As just about everyone knows by now, perhaps the most frequently discussed topic in health IT circles for the past year has been how electronic health records (EHRs) and other technology have contributed to physician burnout. This has been a major area of concern from the federal government all the way down to the physician practice level.
At the core of many of these conversations is the Englewood, Col.-based Medical Group Management Association (MGMA), an industry association with a membership of more than 40,000 medical practice administrators, executives, and leaders. As Halee Fischer-Wright, M.D., president and CEO of MGMA since 2015, explains, MGMA once had a reputation for being an association that represented small practices only, but the current trend is that the membership’s average practice size is actually what’s defined as “large physician practices” across the U.S. Fischer-Wright notes that MGMA’s membership base is now 50 percent larger systems, 30 percent larger practices (meaning 100 or more physicians), with the remaining 20 percent smaller practices, meaning less than six full-time physician FTEs. Says Fischer-Wright, “There has been a significant shift” in our membership.
Fischer-Wright is a nationally recognized healthcare executive and a physician leader. In her new book, Back To Balance: The Art, Science, and Business of Medicine, She describes the crisis American healthcare is in—with the average American physician spending two hours on paperwork for every hour spent with patients; with one in twenty patients being misdiagnosed daily; and with only thirty-four percent of Americans expressing “great confidence” in the leaders of the medical profession.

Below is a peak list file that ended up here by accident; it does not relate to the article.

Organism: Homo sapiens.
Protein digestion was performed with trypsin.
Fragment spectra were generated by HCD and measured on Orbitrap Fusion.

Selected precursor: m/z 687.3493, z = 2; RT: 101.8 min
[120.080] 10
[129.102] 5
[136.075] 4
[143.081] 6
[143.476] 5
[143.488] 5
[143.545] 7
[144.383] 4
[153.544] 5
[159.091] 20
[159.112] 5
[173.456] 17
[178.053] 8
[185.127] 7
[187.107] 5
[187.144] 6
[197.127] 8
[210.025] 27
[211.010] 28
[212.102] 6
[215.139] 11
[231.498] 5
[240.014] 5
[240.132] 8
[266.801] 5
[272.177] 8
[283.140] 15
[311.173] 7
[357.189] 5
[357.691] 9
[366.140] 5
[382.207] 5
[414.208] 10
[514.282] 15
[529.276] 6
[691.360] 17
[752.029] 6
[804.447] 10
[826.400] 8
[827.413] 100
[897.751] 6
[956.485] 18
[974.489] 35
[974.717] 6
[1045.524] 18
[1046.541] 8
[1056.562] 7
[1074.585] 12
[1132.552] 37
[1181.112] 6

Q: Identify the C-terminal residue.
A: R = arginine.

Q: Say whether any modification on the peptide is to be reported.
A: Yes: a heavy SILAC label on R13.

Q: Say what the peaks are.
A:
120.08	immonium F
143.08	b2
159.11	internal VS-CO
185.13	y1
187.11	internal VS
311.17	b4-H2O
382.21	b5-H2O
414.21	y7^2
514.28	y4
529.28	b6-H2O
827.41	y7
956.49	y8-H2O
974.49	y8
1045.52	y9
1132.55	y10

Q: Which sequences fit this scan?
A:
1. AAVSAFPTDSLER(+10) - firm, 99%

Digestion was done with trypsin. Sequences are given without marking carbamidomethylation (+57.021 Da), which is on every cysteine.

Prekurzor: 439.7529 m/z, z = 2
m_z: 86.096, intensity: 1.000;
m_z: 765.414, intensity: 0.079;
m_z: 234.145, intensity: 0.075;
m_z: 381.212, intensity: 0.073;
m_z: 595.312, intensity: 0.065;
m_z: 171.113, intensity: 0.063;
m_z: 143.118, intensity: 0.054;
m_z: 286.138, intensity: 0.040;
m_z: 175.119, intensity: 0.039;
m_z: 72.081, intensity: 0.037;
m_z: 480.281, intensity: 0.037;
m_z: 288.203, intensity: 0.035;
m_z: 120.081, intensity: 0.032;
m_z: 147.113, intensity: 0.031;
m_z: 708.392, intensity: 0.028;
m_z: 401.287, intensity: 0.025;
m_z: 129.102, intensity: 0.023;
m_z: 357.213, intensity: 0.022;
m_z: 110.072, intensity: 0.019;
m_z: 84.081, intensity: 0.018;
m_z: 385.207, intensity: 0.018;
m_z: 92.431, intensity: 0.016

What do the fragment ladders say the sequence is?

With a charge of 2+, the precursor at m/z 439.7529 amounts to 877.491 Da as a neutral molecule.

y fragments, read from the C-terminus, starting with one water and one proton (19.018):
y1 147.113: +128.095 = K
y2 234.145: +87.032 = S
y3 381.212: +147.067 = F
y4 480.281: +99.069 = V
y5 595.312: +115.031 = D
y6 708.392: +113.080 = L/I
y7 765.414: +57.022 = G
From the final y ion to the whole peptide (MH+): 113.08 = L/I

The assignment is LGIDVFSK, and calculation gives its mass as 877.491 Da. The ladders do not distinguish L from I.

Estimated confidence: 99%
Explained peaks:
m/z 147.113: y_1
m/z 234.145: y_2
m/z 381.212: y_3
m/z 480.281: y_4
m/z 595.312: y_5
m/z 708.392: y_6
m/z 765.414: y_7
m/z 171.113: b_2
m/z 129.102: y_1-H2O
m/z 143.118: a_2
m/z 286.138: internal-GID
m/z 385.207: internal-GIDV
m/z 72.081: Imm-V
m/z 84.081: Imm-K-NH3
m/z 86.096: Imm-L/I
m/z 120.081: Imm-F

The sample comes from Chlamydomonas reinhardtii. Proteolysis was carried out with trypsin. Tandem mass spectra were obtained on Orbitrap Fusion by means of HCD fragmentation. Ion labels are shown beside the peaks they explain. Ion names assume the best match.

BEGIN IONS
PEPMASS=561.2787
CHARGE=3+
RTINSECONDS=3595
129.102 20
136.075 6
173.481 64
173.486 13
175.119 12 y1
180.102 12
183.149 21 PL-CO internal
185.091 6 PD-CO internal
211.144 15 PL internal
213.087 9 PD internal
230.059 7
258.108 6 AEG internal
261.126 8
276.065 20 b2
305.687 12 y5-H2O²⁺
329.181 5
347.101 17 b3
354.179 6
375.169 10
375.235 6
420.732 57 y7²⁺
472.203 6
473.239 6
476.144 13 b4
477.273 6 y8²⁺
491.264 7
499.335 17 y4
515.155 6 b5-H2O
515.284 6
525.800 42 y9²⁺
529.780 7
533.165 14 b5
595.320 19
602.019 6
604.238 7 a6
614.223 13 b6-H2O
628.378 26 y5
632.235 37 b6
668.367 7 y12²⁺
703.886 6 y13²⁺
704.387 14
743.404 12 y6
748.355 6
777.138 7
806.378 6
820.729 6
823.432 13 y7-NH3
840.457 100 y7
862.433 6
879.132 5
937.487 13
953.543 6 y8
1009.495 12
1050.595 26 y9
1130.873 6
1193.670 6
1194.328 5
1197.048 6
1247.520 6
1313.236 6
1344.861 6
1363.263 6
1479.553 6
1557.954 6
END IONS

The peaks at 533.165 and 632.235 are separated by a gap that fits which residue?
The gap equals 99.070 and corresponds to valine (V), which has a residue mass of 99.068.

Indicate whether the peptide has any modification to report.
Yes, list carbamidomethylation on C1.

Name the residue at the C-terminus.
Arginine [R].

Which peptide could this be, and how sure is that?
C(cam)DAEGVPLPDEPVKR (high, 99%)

To this point, a very recent MGMA survey found that medical groups are increasingly feeling the pressure of regulatory burdens, with the vast majority of physician practices finding it difficult to comply with the Merit-Based Incentive Payment System (MIPS) under MACRA (the Medicare Access and CHIP Reauthorization Act of 2015). The survey had some startling findings, perhaps most notably that 82 percent of medical practices identified MIPS as “very” or “extremely” burdensome; and that nearly half of respondents reported spending more than $40,000 per FTE physician, per year to comply with federal regulations.
Fischer-Wright recently spoke to Healthcare Informatics about these physician burden issues, what possible solutions might be, and other healthcare challenges that MGMA’s membership are facing. Below are excerpts of that discussion.
Halee Fischer-Wright, M.D.
I’d like to start with a personal question since your career has been so fascinating. How have your past endeavors led to becoming CEO of MGMA?
I have had a diverse career; I never exclusively practiced medicine. I started my own practice with a partner when I was 29 and I as there for 19 years. During those years I also functioned as a practice management consultant, and I was president of a large physician group for 14 of those years. I was also a management strategy leadership consultant in many other industries other than healthcare during that time. And I was also a chief medical officer for two years prior to my role at MGMA. So I would best describe my career as asynchronous. It’s with that diversity of perspective when the opportunity came to apply for the CEO of MGMA, the broad experience I had—including in non-healthcare sectors, like financial services, real estate, oil and gas—gave me a unique view on the role.